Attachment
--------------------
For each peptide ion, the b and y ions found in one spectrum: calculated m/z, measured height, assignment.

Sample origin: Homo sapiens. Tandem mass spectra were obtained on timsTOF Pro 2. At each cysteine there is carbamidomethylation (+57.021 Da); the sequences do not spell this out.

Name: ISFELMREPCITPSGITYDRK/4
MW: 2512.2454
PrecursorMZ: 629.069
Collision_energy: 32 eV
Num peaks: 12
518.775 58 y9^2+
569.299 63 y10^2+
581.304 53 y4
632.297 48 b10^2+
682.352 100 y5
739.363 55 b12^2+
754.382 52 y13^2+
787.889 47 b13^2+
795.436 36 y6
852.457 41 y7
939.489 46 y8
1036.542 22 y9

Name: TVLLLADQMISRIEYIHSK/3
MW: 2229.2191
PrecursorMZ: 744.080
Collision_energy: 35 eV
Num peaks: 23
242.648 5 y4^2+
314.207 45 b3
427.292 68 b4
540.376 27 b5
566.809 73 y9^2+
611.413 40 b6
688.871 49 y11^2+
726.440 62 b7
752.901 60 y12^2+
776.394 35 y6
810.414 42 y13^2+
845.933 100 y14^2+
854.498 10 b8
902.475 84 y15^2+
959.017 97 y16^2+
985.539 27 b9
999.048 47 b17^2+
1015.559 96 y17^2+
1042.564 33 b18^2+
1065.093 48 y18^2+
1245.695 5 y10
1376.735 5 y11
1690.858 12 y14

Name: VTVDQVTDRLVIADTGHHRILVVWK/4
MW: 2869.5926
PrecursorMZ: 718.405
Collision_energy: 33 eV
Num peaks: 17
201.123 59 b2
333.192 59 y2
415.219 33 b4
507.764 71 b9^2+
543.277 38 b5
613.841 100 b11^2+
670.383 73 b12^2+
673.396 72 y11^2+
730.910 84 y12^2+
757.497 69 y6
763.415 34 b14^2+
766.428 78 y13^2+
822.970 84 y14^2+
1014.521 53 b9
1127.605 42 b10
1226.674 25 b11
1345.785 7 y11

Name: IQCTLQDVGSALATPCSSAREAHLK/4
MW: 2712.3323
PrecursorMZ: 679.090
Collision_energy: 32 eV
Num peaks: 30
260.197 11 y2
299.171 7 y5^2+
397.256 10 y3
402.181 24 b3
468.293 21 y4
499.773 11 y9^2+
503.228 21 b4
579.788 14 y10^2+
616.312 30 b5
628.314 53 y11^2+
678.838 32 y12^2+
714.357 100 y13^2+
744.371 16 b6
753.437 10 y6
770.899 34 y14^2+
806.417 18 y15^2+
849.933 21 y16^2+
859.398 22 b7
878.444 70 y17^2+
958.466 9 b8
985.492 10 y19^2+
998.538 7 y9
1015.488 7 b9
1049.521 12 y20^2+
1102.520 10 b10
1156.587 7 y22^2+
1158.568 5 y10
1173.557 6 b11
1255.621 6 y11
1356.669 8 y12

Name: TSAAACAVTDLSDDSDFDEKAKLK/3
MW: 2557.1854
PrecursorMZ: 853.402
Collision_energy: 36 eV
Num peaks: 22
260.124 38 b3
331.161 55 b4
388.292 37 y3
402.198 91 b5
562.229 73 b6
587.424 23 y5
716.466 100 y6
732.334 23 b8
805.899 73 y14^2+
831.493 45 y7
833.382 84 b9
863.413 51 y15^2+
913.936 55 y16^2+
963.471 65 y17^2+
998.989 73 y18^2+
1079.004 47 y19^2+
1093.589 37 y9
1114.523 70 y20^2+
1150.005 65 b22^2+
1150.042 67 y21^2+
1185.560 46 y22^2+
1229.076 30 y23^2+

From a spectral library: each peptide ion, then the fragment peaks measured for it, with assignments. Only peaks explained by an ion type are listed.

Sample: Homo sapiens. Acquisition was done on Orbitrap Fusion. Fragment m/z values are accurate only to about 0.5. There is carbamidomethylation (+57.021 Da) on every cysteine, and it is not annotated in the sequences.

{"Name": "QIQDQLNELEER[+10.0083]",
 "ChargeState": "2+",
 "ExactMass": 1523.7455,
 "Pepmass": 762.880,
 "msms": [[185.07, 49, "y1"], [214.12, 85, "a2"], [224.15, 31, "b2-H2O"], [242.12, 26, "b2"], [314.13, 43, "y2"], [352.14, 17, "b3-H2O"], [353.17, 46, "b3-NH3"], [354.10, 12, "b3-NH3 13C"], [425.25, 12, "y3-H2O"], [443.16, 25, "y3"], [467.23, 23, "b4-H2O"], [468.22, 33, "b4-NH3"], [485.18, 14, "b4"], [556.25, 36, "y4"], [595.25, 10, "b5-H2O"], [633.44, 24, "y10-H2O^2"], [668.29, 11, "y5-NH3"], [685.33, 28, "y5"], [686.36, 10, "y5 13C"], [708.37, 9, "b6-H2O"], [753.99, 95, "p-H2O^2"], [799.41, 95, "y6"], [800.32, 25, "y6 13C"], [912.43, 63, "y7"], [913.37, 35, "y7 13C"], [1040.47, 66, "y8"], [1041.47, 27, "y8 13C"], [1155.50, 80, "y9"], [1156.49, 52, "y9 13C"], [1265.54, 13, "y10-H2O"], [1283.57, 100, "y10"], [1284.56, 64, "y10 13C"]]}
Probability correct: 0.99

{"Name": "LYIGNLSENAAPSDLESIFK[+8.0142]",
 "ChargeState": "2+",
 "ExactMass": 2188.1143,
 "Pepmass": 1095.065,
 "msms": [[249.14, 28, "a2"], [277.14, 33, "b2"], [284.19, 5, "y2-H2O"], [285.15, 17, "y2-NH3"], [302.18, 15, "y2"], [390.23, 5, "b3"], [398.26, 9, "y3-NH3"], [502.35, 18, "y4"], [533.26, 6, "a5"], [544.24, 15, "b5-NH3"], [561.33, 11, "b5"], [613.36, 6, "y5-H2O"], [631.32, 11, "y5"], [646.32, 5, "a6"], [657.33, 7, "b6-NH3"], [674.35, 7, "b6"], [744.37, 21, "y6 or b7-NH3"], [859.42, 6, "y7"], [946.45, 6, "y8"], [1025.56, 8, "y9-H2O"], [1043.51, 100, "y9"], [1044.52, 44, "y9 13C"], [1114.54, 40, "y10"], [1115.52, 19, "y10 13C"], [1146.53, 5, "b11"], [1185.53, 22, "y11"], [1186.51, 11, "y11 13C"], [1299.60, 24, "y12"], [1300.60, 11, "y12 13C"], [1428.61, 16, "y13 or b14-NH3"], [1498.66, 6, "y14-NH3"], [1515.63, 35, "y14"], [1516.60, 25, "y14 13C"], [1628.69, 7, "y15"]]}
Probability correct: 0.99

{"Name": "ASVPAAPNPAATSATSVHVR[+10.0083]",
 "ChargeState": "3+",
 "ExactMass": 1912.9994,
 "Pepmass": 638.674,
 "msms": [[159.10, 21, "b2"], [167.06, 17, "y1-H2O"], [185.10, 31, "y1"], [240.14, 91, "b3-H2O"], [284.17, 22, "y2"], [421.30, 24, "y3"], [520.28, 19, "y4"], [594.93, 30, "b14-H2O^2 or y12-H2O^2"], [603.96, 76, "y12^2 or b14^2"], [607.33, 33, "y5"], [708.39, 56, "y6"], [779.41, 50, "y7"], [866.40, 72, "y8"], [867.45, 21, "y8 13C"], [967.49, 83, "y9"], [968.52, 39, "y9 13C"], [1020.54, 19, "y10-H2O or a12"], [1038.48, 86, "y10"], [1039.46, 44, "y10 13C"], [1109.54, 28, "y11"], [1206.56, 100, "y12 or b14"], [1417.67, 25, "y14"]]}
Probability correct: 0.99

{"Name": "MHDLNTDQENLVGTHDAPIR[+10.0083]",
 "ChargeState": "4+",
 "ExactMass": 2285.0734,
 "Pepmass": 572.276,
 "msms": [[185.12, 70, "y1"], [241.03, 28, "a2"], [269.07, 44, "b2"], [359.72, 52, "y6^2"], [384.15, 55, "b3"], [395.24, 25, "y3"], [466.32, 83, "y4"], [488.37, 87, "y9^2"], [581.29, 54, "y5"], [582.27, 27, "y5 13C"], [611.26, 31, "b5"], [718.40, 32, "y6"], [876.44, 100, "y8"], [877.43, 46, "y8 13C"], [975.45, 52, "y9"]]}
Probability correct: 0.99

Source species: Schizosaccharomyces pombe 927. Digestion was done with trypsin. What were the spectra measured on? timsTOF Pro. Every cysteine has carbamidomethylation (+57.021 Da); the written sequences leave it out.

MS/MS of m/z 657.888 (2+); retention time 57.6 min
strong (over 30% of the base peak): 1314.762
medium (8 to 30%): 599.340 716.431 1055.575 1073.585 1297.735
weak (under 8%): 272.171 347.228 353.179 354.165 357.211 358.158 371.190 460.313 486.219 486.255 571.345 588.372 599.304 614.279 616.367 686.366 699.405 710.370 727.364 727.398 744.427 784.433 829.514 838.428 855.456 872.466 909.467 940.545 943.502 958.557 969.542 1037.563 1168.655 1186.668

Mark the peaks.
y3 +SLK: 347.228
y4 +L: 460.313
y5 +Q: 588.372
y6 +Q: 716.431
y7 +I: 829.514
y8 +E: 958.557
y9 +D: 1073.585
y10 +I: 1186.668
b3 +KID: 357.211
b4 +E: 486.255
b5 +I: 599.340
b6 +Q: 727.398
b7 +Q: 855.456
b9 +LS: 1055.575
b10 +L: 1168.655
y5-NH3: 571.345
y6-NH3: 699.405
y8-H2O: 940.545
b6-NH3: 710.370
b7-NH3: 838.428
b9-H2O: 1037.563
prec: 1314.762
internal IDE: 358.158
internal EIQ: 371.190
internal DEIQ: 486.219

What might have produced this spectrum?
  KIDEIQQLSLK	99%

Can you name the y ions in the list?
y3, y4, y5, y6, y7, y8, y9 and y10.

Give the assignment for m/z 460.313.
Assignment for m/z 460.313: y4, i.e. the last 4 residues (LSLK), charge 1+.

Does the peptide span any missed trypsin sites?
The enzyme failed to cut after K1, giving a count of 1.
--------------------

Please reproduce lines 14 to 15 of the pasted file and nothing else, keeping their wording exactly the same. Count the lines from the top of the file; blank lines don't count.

754.382 52 y13^2+
787.889 47 b13^2+